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Howard and Linda Payne were living high on the hog – six-figure income, 4,000-square-foot home, country-club membership. But in January, the Louisville, Ky., couple decided to give all that up for a midlife adventure.
They quit work, sold their house and moved into a 400-square-foot RV that will carry them on an extended road trip across America.
According to an article in the Louisville (Ky.) Courier-Journal, the Paynes are representative of a growing number of Baby Boomers unhappy with their careers and looking for stress-free lifestyles.
As Howard Payne, a 42-year-old real-estate lawyer, explained it: “The corporate world is always a little bit stressful, and Linda and I tend to connect with each other better when we’re traveling and out in nature. We just want to pursue what we enjoy, work on our passions. I like to write, do a little photography, just wanted to be outdoors. So, in January I gave six months’ notice, we sold the house in May, and that’s basically it.”
According to a recent Gallup poll, 77% of Americans hate their jobs. And more Americans are jumping off the corporate treadmill, pursuing simpler, less materialistic lifestyles – about 15% of Baby Boomers, according to the New York-based Trends Research Institute.
The Cincinnati, Ohio-based Family Motor Coach Association says full-timers like the Paynes make up about 13% of its 129,000 members.
Book-length testimonials include “First We Quit Our Jobs: How One Work Driven Couple Got on the Road to a New Life” by Marilyn Abraham and “Cutting Loose: From Rat Race to Dream Lifestyles” by A. Louis Ripskis.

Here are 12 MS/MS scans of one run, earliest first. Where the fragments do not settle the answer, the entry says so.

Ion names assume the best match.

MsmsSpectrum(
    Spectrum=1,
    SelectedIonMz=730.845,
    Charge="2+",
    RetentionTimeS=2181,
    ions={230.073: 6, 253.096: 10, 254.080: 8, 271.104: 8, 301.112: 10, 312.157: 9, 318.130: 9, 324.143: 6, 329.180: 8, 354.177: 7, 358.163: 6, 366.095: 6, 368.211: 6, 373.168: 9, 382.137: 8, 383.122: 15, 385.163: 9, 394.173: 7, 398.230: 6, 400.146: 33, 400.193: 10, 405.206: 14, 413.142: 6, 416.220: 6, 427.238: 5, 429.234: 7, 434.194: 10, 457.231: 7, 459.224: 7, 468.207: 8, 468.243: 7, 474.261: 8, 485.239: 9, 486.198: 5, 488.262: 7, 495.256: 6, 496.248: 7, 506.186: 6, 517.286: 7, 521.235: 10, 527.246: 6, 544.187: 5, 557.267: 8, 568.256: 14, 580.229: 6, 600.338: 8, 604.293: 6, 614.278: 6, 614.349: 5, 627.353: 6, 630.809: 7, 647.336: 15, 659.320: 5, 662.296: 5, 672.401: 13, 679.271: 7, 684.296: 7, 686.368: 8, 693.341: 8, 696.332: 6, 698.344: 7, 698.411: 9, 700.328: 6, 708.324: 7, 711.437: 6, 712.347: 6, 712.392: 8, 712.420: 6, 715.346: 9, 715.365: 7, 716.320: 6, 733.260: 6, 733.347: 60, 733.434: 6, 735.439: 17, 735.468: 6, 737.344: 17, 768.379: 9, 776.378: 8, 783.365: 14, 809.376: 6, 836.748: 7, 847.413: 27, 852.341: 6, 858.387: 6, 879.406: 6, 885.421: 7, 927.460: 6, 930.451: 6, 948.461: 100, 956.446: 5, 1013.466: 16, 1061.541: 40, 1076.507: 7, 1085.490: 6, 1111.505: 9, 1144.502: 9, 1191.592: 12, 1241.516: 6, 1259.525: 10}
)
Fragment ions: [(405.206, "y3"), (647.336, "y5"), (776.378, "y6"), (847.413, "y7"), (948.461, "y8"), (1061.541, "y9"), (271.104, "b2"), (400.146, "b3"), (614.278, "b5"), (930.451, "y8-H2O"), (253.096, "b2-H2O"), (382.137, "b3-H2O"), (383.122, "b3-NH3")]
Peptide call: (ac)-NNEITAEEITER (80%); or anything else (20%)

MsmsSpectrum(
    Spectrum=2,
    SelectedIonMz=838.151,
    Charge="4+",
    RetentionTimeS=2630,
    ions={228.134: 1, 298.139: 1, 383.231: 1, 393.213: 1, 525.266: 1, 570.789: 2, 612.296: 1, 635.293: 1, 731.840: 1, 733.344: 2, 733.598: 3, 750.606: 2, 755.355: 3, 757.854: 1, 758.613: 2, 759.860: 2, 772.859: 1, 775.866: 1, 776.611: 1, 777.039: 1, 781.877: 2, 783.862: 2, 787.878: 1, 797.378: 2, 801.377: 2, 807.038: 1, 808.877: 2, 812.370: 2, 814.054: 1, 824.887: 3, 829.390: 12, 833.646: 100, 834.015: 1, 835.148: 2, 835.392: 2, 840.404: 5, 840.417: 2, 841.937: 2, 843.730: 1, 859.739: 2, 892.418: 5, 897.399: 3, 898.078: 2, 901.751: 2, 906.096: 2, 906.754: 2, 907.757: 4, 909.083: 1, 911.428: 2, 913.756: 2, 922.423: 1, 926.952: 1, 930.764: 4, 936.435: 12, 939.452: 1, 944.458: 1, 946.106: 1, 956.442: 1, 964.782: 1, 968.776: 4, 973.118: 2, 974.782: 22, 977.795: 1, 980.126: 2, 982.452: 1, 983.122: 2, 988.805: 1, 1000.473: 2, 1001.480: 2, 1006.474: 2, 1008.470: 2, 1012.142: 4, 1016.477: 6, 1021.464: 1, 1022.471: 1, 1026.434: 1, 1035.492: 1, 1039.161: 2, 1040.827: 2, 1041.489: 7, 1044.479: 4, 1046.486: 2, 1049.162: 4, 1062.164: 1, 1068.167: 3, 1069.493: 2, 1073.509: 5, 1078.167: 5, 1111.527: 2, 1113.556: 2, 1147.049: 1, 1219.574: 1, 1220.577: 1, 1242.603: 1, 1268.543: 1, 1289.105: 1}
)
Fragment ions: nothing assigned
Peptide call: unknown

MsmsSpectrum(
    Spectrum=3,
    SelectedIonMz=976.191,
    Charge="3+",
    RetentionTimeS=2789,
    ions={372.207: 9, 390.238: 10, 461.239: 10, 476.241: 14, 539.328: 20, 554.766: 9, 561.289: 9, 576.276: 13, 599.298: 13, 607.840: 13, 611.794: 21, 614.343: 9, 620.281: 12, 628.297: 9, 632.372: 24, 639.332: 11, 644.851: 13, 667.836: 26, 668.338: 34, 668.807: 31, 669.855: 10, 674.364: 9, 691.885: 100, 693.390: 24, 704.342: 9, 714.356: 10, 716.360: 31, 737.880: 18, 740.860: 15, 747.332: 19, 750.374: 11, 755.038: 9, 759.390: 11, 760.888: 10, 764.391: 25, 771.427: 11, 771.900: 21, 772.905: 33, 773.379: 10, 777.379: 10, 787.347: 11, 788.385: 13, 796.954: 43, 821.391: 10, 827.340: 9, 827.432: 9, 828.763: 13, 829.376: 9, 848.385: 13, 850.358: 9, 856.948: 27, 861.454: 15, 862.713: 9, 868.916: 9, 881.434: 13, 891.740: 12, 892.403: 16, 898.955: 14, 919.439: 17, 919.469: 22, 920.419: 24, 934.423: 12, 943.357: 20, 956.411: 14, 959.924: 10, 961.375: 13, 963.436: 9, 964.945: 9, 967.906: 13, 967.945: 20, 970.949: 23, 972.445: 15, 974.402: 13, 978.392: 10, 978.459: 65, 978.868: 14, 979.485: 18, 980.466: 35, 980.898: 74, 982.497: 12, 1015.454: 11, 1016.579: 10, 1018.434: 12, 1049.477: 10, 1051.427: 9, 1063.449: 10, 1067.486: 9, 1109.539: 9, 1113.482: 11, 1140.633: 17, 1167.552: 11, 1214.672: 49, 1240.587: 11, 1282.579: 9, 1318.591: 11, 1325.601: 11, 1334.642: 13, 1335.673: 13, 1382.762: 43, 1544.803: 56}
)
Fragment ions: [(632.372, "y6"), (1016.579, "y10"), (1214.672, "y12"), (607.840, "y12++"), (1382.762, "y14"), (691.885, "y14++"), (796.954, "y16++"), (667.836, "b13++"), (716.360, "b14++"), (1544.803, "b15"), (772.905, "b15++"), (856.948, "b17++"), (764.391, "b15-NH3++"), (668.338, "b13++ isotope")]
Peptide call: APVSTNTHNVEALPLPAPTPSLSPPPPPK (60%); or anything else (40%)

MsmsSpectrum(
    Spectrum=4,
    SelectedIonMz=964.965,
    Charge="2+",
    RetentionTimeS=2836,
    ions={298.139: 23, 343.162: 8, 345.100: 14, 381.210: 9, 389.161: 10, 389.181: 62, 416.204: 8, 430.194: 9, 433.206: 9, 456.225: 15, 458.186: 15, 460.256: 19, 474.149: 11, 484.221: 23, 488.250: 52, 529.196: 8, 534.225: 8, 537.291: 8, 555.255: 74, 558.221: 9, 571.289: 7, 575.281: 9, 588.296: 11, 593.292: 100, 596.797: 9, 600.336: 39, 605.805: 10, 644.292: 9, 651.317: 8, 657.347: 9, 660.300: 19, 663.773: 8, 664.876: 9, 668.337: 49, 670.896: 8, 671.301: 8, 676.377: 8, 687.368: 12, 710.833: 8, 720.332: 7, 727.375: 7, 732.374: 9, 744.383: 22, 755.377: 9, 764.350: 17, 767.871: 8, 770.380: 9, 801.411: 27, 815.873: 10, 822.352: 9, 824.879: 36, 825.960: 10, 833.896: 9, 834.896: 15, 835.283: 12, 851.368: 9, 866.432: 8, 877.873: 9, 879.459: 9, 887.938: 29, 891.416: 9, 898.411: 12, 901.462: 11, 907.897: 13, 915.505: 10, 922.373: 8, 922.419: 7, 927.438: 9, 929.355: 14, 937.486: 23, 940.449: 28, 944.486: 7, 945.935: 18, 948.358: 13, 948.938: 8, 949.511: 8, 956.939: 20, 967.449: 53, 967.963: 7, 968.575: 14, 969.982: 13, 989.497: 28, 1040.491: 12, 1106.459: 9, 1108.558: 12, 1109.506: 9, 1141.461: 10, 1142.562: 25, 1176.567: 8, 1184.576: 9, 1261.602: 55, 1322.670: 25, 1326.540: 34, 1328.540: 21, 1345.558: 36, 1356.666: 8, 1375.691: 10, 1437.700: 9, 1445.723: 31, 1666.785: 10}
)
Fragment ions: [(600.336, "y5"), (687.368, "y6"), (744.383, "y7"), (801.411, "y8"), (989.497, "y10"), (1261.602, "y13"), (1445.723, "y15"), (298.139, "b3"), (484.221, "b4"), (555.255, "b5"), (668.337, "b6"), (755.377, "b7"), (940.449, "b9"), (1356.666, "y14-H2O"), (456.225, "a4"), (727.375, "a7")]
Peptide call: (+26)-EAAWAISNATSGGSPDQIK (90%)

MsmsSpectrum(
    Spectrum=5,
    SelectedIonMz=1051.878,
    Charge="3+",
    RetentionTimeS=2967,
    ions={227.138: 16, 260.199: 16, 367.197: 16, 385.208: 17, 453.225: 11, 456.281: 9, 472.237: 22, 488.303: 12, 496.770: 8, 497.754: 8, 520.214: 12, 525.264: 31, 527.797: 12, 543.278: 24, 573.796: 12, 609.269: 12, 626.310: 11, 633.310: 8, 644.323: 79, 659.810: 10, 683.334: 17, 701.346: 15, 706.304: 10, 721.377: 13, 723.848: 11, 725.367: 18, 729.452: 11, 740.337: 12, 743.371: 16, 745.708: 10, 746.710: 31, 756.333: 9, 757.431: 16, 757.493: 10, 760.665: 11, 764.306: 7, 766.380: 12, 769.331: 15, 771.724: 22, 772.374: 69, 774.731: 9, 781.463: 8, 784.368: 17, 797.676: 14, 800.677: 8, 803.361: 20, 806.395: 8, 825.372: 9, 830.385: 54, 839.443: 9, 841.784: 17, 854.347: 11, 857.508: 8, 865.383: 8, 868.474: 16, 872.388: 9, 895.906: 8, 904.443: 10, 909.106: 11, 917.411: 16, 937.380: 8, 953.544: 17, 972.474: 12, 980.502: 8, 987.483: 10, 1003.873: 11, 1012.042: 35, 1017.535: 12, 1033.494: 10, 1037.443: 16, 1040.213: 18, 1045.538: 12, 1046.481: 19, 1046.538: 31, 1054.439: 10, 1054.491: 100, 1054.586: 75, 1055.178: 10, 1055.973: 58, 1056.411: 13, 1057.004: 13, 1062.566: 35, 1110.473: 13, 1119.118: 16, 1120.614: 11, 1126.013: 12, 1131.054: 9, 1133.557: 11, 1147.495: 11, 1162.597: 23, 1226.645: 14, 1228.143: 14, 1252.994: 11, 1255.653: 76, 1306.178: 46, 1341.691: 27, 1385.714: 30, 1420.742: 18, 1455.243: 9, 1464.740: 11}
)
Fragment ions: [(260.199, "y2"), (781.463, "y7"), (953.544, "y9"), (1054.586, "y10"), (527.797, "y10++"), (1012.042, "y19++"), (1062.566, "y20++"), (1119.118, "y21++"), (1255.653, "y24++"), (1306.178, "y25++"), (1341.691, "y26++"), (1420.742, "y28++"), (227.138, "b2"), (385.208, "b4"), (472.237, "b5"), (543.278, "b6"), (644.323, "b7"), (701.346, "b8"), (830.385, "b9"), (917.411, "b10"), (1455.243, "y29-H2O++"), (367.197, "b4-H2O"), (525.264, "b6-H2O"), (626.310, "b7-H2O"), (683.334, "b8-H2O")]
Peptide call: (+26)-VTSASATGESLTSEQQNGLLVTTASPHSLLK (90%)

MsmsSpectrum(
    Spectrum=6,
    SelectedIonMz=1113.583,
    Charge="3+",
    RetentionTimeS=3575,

The Paynes said their work lives were affecting their personal lives. “Basically what happened is through 19 years of marriage, we would get so caught up in our own world of work that our lives tended to be co-existing with one another,” said Linda Payne, 41, a saleswoman and purchasing manager.
Then last year, the Paynes took a vacation in Alaska that changed their outlook.
“We were cut off from everything – no cell phones, no computers, no TVs, we didn’t read the newspapers, and some places didn’t even have electricity,” Linda Payne said. “And what happened is that we bonded with each other so much that when we returned home we went into a depression because we had to disconnect because of work.”
The couple tried to figure out how they could travel for a living, but couldn’t. “Then we researched the possibility of living on the road with less expenses, and we made a decision,” Howard Payne said.
With no children, and a nest egg saved for retirement, they decided to leisurely tour the U.S. in an RV, working odd jobs along the way to pay expenses.
“We get e-mails every week from Workamper News about jobs for RVers, like campground managers, tours guides at national parks, working in souvenir shops, low-paying jobs,” Linda Payne said. “But when we’re living this kind of lifestyle, we really don’t need a large income, just money for food, gas and lodging, and a lot of the jobs will provide you with lodging.”